If you're referring to Linux in general, the reality is that Linux is actually way more successful than Apple, if you measure success in terms of deployed instances. I have no less than 9 embedded machines running Linux in my household if you include my and my wife's Android phones. Even if I chose iPhones over Android, the score would still be 7 to 2. I suspect even the households of Apple fan-people typically hold more Linux products than Apple products - they just don't realize it.

Comment: Re:Microsoft can't compete in the market... (Score 1) 386

by picoboy (#38070226) Attached to: Barnes &amp; Noble Names Microsoft's Disputed Android Patents

I know Slashdot thinks all patents are evil (along with copyrights, commercial software, paying for music, etc.), but there are legitimate patents, and companies do deserve compensation for their research and development.

No, you missed the point. Read the Groklaw article that is referenced by TFA.

"If, as Barnes & Noble claims, Microsoft and its allies are using them (the patents) primarily as a legal instrument, it can take the matter into the area where patent law and antitrust law meet." ...and all the text that follows.

This is no longer about Microsoft defending its patents, legitimate or not. This is now an antitrust case in which MIcrosoft is accused of overreaching the domain of its patents in an attempt to illegitimately control a parallel market.

Comment: Re:Hasn't this been done already? (Score 1) 138

by picoboy (#36089966) Attached to: Creating a "Force Field" Invisible Touch Interface

Try 39 years ago, at least. University of Illinois PLATO IV terminals connected to a Control Data mainframe. We used to do our physics and chemistry homework on these things, and I can tell you from personal experience that they worked great.

Comment: Re:Sod SATA (Score 1) 197

by picoboy (#35389568) Attached to: Intel Unveils SSDs With 6Gbit/Sec Throughput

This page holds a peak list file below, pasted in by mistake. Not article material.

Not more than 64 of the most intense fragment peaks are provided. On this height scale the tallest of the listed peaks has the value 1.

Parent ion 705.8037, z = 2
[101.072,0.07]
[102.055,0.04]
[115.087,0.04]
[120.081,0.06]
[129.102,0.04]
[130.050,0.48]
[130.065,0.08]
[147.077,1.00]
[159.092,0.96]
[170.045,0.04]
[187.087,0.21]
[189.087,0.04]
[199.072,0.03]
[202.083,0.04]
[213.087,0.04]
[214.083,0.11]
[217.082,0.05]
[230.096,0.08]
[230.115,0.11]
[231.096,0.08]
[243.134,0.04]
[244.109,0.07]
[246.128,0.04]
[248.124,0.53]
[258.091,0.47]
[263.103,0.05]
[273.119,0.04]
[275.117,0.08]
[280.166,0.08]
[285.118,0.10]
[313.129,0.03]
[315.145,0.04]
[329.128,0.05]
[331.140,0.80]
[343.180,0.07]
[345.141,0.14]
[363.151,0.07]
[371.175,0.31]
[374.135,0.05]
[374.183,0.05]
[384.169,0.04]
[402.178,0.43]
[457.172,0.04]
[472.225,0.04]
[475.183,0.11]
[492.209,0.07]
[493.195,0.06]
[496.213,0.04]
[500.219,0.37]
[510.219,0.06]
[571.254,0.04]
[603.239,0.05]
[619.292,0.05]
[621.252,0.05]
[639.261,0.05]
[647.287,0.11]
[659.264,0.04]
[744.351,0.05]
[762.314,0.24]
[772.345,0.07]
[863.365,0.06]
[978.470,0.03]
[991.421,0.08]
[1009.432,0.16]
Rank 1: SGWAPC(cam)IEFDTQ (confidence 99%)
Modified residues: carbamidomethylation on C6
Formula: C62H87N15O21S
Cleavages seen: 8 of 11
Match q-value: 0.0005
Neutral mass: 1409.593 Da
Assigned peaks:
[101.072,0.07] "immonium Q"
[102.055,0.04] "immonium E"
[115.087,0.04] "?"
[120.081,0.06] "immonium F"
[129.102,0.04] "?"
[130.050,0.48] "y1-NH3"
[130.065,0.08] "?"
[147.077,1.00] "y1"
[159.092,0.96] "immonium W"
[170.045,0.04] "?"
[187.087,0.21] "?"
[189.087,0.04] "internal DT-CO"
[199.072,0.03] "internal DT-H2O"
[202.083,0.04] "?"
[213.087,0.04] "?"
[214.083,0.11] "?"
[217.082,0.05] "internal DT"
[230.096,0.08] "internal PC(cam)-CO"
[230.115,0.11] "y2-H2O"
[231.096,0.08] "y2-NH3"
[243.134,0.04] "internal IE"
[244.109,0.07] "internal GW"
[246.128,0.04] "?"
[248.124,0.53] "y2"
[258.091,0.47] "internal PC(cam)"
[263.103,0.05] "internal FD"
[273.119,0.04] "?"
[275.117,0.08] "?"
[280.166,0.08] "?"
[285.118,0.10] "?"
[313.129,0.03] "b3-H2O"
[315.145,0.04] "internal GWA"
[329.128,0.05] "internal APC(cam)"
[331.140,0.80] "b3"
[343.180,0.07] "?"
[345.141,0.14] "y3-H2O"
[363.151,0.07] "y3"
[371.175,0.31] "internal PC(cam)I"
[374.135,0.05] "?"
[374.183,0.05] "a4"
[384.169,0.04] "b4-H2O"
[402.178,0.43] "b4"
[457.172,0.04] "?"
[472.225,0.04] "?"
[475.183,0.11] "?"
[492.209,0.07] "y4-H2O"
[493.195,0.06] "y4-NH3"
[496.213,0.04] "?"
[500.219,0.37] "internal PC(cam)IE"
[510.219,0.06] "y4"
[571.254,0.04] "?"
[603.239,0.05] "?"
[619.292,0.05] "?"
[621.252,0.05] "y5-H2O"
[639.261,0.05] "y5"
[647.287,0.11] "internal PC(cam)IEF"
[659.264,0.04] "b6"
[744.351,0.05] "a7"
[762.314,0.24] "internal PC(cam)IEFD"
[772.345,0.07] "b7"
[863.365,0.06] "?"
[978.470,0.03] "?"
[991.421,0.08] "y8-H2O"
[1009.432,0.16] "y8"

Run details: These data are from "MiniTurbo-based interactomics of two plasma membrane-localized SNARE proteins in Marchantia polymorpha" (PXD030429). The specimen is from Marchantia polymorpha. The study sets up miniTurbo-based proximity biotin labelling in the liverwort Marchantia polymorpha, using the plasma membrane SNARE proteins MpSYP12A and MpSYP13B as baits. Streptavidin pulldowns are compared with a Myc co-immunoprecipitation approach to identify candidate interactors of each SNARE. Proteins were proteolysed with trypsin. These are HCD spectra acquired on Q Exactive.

Give us fucking SAS already.

Sadly, SAS SSDs will probably never be mainstream (i.e. cheap and ubiquitous). I'm assuming that's what you mean by "Give us fucking SAS already."

On one hand, Romley with its integrated SAS ports may help seed the market for SSDs using SAS protocol.

On the other hand, NVM Express ( is pushing SSD designs toward direct attach on PCIe. The reality is that Intel doesn't care about all the beautiful things that SAS brings, such as long cables, hot plugging and multiple initiators. They're happier just getting the intermediate protocol controller out of the way and pushing the protocol stack into software running on an x86, thereby reducing cost and keeping more margins for themselves.

Don't hold your breath for SAS, unless you want to pay enterprise storage prices.

Comment: Re:Incorrect headline (Score 1) 464

by picoboy (#34660348) Attached to: Scientifically, You Are Likely In the Slowest Line

In his example of three lines, there is still a 2/3 chance that you are not in the slowest line. So unless "one in three" has become "likely," the headline demonstrates a failure at basic maths.

Now redo the example with 5 or 10 checkout lines as is more typical at the big box stores, and let me know how it turns out.

I cannot conceive that anybody will require multiplications at the rate of 40,000 or even 4,000 per hour ... -- F. H. Wales (1936)